Managing pain and dyspnea for people with life limiting illnesses requires safe opioid use. Opioid misuse can be minimized by using risk assessment tools, contracts for opioid use, and following guidelines for safe storage and disposal. The following are examples of tools you might see or use in your facility.
Risk Assessment Tools
When a pain or dyspnea assessment indicates the need for opioids for symptom management, a risk assessment tool can be used to help to identify those people who are more likely to struggle or be struggling with addiction issues. Identifying these people before beginning opioids can help the health care team safely manage their opioid use.
Four standardized tools are available at the website http://Opioidrisk.com. The tools vary from a 1 minute self-report to a 5 minute interview tool, offering a range of ways to assess the risk of opioid misuse.
Tell us about the tools that you use in your location. How are they different? Please post into the comments section, if possible.
Contracts and Agreements for Safe Opioid Use
Part of process for initiating opioids could include the discussion and signing of a contract, clearly outlining the person’s responsibilities for safe opioid use, including storage and disposal of medications. The contract facilitates the discussion around safe opioid use and will help establish the parameters required for safe opioid use in the home.
What types of contracts or users agreements for opioid use are you familiar with? Are they used before beginning opioids? Please add your document/contract or link it into the comments here. It would be interesting to see what is used for ensuring safe opioid use in different locations in Canada and the USA.
Tell us your thoughts on this contract linked here. Which parts are helpful and which parts don’t you like?
Guidelines for Storage and Disposal
Completing a risk assessment and contract with the person receiving the opioids can help facilitate safe opioid use. Including the following key steps (from www.healthcareprovidersolutions.com) when handling opioids will help decrease the risk of misuse and diversion:
Counting controlled substances at each visit for each patient, regardless of the risk of diversion in their home. This practice is helpful for many reasons not just identification of possible diversion but may help to identify diversion early.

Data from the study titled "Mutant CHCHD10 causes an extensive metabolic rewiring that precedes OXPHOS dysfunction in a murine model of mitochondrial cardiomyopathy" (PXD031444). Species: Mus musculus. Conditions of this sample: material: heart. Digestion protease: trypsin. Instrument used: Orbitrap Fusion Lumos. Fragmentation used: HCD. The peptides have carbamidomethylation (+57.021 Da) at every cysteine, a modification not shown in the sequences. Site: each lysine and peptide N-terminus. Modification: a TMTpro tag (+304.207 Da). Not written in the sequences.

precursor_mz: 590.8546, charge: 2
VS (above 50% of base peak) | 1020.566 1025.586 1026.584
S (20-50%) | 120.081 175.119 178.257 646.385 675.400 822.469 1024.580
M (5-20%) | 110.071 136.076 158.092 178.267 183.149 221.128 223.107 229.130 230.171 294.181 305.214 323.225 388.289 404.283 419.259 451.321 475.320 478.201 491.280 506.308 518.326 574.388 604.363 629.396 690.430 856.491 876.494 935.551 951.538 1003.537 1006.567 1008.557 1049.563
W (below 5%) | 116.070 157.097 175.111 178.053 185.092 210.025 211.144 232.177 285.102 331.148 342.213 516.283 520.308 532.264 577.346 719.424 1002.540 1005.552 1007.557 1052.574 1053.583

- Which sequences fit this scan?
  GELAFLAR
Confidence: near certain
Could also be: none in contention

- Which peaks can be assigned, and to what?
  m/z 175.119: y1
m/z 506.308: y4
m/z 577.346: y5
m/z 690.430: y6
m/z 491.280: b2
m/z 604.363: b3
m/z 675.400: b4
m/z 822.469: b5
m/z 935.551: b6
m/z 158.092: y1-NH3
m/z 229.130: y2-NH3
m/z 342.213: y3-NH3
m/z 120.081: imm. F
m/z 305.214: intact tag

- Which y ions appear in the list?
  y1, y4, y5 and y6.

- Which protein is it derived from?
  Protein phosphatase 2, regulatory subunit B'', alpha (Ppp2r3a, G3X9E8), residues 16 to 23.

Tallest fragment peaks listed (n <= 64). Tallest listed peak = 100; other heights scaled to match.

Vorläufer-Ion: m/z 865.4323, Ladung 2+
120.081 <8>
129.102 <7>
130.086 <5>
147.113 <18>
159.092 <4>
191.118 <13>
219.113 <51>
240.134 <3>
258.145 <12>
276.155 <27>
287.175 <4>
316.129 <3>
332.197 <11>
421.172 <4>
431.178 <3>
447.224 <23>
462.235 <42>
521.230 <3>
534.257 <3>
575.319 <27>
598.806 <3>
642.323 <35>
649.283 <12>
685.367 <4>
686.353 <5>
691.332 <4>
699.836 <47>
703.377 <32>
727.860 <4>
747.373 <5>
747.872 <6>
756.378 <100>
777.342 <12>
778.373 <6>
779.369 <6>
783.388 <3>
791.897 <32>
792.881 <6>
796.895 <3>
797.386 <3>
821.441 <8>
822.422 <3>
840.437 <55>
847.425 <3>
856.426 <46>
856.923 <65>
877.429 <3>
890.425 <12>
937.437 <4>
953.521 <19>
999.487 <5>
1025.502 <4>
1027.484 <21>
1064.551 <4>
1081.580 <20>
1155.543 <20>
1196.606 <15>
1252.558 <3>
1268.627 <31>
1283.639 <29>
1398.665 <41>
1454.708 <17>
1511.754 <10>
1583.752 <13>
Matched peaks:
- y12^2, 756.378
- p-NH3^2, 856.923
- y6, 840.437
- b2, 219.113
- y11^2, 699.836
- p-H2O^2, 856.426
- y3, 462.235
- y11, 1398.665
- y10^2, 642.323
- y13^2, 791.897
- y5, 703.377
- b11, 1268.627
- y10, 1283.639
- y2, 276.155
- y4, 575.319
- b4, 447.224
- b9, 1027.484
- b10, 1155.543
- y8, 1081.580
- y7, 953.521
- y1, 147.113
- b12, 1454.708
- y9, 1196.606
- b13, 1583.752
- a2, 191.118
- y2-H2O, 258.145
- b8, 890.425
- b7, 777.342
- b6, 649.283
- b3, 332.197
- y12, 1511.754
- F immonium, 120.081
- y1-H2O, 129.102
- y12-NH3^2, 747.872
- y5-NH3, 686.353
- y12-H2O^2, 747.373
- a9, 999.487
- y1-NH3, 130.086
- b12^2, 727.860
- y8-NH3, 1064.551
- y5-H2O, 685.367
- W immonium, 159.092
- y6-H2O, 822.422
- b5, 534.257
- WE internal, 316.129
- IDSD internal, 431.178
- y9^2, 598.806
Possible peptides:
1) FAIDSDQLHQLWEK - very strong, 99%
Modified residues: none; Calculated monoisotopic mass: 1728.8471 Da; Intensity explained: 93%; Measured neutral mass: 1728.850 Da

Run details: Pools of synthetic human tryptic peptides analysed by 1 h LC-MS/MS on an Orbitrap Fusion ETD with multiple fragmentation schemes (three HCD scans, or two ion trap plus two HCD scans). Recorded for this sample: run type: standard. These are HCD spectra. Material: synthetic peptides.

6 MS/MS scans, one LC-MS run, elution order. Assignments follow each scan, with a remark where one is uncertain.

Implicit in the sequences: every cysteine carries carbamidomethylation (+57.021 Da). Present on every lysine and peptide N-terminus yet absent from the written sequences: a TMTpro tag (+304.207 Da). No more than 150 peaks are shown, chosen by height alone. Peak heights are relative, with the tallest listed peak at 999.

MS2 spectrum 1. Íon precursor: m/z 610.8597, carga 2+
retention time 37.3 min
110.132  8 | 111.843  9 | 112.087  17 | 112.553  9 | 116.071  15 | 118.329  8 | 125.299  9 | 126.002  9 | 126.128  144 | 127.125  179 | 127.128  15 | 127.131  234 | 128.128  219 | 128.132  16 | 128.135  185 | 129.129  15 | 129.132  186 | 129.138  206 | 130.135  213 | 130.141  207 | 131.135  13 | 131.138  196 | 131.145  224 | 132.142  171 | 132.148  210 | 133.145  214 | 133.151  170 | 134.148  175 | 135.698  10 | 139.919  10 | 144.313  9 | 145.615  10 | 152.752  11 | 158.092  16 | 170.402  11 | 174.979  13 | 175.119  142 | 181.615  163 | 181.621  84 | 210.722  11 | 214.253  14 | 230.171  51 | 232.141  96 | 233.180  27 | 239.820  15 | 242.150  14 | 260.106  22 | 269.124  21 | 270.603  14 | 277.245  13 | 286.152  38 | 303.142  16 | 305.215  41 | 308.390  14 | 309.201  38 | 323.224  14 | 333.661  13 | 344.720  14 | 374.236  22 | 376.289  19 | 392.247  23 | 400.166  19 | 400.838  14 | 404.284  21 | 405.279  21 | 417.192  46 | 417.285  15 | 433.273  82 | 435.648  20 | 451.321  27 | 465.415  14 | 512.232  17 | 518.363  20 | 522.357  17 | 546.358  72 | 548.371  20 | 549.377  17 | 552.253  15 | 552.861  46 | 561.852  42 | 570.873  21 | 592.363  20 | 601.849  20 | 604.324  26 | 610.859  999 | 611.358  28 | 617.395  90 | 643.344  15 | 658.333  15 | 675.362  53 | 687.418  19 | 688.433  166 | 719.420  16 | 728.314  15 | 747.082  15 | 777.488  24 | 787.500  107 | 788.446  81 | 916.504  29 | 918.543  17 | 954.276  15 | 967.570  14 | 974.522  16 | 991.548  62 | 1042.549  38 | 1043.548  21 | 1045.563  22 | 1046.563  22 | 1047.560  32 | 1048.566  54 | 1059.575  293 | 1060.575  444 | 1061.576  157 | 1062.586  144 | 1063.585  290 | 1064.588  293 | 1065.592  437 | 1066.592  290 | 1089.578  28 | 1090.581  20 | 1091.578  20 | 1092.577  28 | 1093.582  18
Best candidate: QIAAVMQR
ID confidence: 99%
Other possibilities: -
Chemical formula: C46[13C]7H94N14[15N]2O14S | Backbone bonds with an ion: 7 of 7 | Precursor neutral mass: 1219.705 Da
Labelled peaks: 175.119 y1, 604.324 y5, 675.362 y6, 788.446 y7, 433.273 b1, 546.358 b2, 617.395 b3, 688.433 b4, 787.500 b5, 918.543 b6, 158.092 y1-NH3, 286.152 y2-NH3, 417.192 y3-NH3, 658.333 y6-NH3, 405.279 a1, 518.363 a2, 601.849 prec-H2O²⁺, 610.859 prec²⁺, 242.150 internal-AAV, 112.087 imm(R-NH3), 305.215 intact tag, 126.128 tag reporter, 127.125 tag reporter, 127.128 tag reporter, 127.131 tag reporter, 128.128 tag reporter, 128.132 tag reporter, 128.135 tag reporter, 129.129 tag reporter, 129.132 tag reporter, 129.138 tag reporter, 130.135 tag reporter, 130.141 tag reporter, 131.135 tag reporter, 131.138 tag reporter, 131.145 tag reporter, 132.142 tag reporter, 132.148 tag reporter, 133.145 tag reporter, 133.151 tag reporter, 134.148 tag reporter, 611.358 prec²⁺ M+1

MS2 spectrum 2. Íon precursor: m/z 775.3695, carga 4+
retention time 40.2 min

Limiting the supply of controlled substances. In situations where diversion is known or suspected, daily deliveries of the controlled substances needed by the patient may be made or limiting the supply to just a couple of days is implemented.
Limiting access to the controlled substances. This may be in the form of a lock box in the patient’s home with only certain individuals and hospice staff having access.
Working with the patient and family to relocate the patient to a more controlled environment such as a nursing home or hospice inpatient unit.
Health care providers need to know how to safely dispose of opioids. The following are guidelines developed for health care providers in the USA for disposing of opioids. Check for specific policies and procedures at your location.
Resources for Safe Opioid Use by Health Care Professionals and Family
Institute for Safe Medication Practices Canada – Opioid Stewardship – Brochures and downloads available
Fraser Health: Principles of Opioid Management – with specifics of safe handling and disposal of fentanyl patches
Strategies for Harm Reduction
Implementing any of these strategies for harm reduction may be helpful in reducing the current opioid crisis. Consider how to respond to people experiencing addiction with compassion and to support them in their rights to equal health care.
Canadian Nurses Association – Harm Reduction
BC Nurses Union – Position Statement on Harm Reduction
Compassionate Care for People with Addictions